Thursday, October 28, 2010

Postseason

My, three weeks go by in a hurry when one is lucky enough to cover baseball's second season; to think, the World Series only started last night. As you probably know, the National League West champions are in the World Series, which seemingly adds weight to the Padres' performance this year as the Padres were in contention for the NL West title until the Giants defeated them in the 162nd game. Did San Francisco's success in the playoffs lessen the sting of losing out to them? I Tweeted that question and received several interesting replies from Padres fans. Here are a few:

* "It still hurts, but it feels good knowing that we took the season series from them." -- Chris Sullivan.

* "I'm still pissed about the Cubs series, losing three out of four killed us. Not sure (Bud) Black is right manager for the Padres after his chokes." -- Gxtvino

* "A little...until realizing that had they not caved down the stretch, they would have faced Reds and then Giants on way to WS." -- woedoctor.

Speaking of the Giants, manager Bruce Bochy is having a very good postseason. I wrote about Bochy going into the World Series.

Thursday, October 7, 2010

WCB

West Coast Bias has tidbits on the Tattoed One, Bruce Bochy, Rockies, Dodgers.

Monday, October 4, 2010

2010 review

The way I saw it, the Padres' achievements this year outweighed the Big Fade. Here's what I wrote. As for Padres ownership, more on their performance later. For now I give Jeff Moorad and his group an I for incomplete.

Bochy

Well, at least your NFL team enjoyed its Sunday, as I wrote. I'll soon post a Padres season review.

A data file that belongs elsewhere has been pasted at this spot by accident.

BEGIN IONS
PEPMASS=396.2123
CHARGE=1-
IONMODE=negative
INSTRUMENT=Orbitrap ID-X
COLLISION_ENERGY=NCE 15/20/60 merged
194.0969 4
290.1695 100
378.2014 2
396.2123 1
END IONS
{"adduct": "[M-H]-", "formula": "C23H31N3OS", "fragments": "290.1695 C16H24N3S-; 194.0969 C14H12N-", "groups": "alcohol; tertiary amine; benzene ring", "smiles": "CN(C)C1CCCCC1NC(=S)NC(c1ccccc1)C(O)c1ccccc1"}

Congratulations to Giants manager Bruce Bochy, who is back in the playoffs for the first time since he guided the Padres there in 2006, his final year with the club. Funny, every time I wrote something nice about Bochy this year, I heard from Giants fans who depicted Bochy as a buffoon. I consider him an above average manager. Not perfect. With the Padres, he sometimes allowed the lines of leadership to blur. That would work against him, perhaps more than he realized. I don't think he was at his healthiest for parts of the 2000s, including parts of 2006. I think going to the Giants may have rejuvenated him some, partly because he and GM Brian Sabean quickly meshed.

Know this: many people who work in baseball hold Bochy in high regard. His players tend to respect him. He's good at running a pitching staff. I like how he spotted Buster Posey at first base after Posey's promotion in June. Seemed a clever way to acclimate a young, raw catcher. Posey's bat certainly endorsed that approach. Trevor Hoffman used to say Bochy was great at "not being greedy," a way of saying that Bochy managed well for the long season and worked smartly to preserve his key pitchers. I thought he overworked Kevin Walker, perhaps hurting his career, but agree with Hoffman's gist.

Earlier this year, I quoted Carlos Hernandez, the former Padres catcher who has several friends on the Giants, saying that Bochy has strong support from many Giants players. Seems Bochy did a nice job of managing the team's stellar pitching staff. Bochy's fourth Padres team was the best in franchise history, and Bochy told me in April that this, his fourth Giants club, was his best in San Francisco.

The Padres, for their part, were pretty good to Bochy in his 12 seasons as their manager, which netted four division titles and one NL pennant. During the 2003 season, which would end in 99 defeats and was the franchise's fifth loser in a row, I quoted Padres owner John Moores saying there was "no chance' he'd ever fire Bochy. That kind of support is rare in sports. And in the real world.

On the other hand, Bochy's final months with the Padres were uneasy. Bochy wasn't fired by Sandy Alderson, then the CEO. But Alderson made it obvious that Bochy was welcome to leave. Which he did.

When the Giants won Game 162 on Sunday over the Padres, whose bats failed them again, Bochy got back to the playoffs before the Padres did, or, for that matter, before Alderson, who was displaced in March 2009 by Jeff Moorad's arrival as CEO.

San Francisco last reached the playoffs in 2003. Congratulations to Giants fans, who create one of the liveliest homes in the majors.

Saturday, October 2, 2010

Padres still alive